Overpopulation is becoming a problem in modern day society. Currently there is over 7bn people in the world. This figure is expected to rise to 9bn by 2050. People and the Planet believe that providing people in 2nd and 3rd world countries with free contraception will help stop the world from becoming over populated. There are approximately 200 million women in the world with unmet contraception needs.
Despite the fact fertility is declining almost everywhere, the population is growing at about 80 million per year because of to the demographic momentum in a large cohort of young people.
There are 7bn people in the world at the moment and the population is expected to be 9bn by 2050.
Sir John Sulston, who led the team behind People and the Planet, said the growing population in the developing world must be addressed as a key part of tackling rising carbon emissions and extinction of species.
He said voluntary family planning should be available to all. The Least Developed Countries could be provided with free contraception for just £7bn a year and developing countries could improve services with help from the rich world.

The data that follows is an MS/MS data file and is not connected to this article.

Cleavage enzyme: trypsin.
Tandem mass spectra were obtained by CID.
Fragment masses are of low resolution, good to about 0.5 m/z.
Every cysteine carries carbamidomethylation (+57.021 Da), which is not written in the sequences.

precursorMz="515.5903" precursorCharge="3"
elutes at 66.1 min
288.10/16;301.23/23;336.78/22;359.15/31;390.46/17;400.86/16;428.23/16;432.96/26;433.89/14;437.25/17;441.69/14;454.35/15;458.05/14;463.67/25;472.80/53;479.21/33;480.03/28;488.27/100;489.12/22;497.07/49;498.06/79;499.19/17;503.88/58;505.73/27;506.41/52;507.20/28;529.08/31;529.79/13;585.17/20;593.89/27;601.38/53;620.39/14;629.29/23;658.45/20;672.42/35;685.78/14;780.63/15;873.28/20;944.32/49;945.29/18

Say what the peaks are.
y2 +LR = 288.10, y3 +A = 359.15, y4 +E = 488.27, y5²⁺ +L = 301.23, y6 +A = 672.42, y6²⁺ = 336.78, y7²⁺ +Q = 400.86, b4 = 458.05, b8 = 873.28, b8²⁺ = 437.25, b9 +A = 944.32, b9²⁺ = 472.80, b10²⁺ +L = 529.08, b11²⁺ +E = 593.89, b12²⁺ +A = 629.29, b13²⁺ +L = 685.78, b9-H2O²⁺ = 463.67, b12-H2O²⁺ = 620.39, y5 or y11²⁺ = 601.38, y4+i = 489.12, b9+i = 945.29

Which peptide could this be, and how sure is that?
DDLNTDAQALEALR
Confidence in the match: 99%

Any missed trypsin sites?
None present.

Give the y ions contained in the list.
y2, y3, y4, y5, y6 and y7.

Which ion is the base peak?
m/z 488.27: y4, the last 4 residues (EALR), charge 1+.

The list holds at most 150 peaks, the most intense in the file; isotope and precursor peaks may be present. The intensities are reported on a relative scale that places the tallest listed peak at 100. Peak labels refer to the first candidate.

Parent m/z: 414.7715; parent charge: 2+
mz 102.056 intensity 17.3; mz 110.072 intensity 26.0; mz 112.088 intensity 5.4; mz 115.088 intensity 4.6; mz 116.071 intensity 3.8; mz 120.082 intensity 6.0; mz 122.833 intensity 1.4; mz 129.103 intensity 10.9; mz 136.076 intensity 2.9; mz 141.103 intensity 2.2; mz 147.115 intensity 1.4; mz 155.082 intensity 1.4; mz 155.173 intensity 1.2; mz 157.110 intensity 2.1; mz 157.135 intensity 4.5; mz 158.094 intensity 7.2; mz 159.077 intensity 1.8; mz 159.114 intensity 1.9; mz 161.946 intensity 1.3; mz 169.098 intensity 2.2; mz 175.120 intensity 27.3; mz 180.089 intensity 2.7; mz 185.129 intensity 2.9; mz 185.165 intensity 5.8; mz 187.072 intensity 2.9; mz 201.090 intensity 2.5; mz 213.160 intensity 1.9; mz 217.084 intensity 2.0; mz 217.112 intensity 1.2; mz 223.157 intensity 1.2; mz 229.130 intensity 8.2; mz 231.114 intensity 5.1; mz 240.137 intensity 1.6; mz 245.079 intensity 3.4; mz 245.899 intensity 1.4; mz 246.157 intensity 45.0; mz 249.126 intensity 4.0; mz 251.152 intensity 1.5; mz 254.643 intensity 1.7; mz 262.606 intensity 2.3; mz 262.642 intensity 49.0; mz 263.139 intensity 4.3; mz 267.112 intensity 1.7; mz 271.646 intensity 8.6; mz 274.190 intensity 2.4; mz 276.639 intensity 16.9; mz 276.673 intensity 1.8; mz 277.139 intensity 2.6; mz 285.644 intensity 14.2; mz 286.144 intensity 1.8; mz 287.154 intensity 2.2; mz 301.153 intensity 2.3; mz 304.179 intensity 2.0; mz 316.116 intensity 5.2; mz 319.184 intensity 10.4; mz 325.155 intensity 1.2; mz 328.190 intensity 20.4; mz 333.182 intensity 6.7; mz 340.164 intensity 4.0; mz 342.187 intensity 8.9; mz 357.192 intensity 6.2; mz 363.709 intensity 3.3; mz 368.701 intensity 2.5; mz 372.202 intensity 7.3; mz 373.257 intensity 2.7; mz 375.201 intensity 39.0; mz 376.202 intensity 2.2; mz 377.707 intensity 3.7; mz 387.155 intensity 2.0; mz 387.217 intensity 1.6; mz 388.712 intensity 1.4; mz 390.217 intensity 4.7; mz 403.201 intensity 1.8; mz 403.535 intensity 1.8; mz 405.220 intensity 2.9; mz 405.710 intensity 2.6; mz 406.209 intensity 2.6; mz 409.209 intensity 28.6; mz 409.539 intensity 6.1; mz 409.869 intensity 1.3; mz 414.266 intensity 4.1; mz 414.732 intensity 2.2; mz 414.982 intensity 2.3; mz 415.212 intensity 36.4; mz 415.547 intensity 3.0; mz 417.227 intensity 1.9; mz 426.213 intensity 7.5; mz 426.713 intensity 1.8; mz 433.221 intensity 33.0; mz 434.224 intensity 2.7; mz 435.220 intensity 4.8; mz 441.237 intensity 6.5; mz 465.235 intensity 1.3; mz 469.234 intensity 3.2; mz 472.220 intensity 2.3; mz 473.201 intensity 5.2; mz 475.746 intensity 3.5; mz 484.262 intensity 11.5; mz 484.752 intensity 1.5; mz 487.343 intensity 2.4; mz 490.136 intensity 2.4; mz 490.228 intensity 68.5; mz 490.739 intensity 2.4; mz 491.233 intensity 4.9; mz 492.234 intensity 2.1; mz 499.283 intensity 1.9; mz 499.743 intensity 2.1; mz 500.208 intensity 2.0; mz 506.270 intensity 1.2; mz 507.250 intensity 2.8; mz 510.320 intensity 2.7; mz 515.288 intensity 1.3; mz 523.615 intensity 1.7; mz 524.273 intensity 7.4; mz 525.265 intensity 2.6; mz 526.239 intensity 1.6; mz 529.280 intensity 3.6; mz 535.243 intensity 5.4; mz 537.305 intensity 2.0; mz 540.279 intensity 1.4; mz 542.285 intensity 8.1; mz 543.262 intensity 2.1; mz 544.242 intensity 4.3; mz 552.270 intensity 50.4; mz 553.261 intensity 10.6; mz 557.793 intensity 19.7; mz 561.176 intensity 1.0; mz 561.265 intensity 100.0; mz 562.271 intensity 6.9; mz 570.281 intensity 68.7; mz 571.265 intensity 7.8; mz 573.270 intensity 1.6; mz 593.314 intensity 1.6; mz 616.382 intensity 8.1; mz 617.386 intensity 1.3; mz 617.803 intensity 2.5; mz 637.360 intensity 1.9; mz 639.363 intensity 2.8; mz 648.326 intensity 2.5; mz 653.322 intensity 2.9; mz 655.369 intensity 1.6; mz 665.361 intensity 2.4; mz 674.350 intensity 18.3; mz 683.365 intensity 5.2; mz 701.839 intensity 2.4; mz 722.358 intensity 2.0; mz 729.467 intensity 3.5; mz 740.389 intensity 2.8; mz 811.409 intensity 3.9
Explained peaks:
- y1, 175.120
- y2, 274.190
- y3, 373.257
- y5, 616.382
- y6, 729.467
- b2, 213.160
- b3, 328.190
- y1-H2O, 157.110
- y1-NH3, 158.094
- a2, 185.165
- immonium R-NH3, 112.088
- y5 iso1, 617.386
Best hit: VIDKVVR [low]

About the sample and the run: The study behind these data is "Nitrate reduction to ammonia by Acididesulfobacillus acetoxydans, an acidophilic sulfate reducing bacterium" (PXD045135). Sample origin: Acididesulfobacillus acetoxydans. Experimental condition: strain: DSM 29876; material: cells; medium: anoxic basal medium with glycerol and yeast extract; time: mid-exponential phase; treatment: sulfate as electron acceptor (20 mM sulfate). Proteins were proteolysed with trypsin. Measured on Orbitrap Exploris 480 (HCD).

“There are at least 200 million women in the world who have an unmet need for contraception,” he said. “That is to say if someone was offering them the means, they would want it. It does not mean they don’t want children, they want the opportunity to space their children out.
“It is extremely good value for aid because it has such a good knock-on effect for women and children.”
Sir John also said consumption needs to be addressed in the developed world by encouraging people to use less fossil fuels. This could be done through switching to low carbon energy, improving technology and change in behaviour.
Developing countries will be building the equivalent of a city of a million people every five days from now until 2050, but this can be part of the solution by making sure these cities are sustainable by providing public transport and efficient buildings.
Sir John said the way that Gross Domestic Product should be replaced by a new measurement that takes into account natural capital in order to incentivise Governments to protect the environment.
Source: The Telegraph